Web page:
June 20 (Bloomberg) -- Statoil ASA failed to find oil in the northernmost site ever drilled off Norway’s Arctic tip.
The Apollo well, which had been the focus of a standoff with Greenpeace activists that occupied its rig last month, was “dry,” the Stavanger-based Norwegian Petroleum Directorate said in a statement today.
“We’re thrilled that there were no accidents and we’re thrilled that they didn’t find anything,” said Truls Gulowsen, program manager for Greenpeace Norway, by phone today. “If they had listened to us, they would have avoided wasting hundreds of millions of kroner on a meaningless exploration well.”
The well was delayed last month when 15 Greenpeace members boarded the Transocean Ltd.-operated rig as it was headed to drill in the Barents Sea. The activists were eventually removed by Norwegian police. Greenpeace and other environmental groups say the drilling campaign is too close to the Bear Island reserve and the edge of the polar ice cap, where an oil spill could hurt vulnerable ecosystems.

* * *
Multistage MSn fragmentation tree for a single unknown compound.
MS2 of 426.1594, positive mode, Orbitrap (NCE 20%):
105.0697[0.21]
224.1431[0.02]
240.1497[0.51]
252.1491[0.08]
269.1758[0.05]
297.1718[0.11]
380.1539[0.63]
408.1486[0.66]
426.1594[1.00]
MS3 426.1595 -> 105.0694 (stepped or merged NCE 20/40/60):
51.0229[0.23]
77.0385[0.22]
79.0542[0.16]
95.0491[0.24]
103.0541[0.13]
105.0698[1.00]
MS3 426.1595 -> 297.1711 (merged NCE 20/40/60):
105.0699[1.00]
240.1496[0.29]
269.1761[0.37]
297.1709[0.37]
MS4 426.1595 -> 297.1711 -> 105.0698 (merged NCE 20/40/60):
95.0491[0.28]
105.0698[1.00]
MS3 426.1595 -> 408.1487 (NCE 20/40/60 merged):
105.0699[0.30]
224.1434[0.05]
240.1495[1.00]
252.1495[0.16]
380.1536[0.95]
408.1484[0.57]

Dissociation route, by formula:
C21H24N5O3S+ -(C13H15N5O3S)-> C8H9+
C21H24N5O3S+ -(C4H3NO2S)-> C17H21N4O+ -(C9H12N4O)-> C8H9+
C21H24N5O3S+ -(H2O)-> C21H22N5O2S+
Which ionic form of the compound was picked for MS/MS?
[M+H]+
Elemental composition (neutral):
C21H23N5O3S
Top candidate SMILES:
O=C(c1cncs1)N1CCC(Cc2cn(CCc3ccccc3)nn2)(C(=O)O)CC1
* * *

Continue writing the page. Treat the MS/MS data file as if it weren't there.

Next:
Representatives at Statoil, Norway’s largest oil and gas producer, didn’t immediately reply to a call seeking a comment.
The Transocean Spitsbergen rig is now heading even farther north in the same license to drill the Atlantis well, about 300 kilometers (186 miles) from the mainland, the NPD said.
Norway, western Europe’s biggest oil and gas producer is seeking to unlock resources in the Arctic to maintain output after a 20 percent decline over the past decade as North Sea fields are depleted. In addition to Apollo and Atlantis, Statoil is planning a third well this year in the Hoop area. Oil was discovered in the area in 2013 by Austria’s OMV AG.
Norway’s Climate and Environment Ministry last month rejected a complaint by Greenpeace to stop the drilling. The group, which is also campaigning against Exxon Mobil Corp. and OAO Rosneft’s plans to drill in the Kara Sea in Russia’s Arctic, has filed complaints against Statoil’s next two wells in the Hoop area, Gulowsen said.
“We’ll continue to elevate those issues and contribute however we can to them not being realized,” he said. “We can never rule out direct action.”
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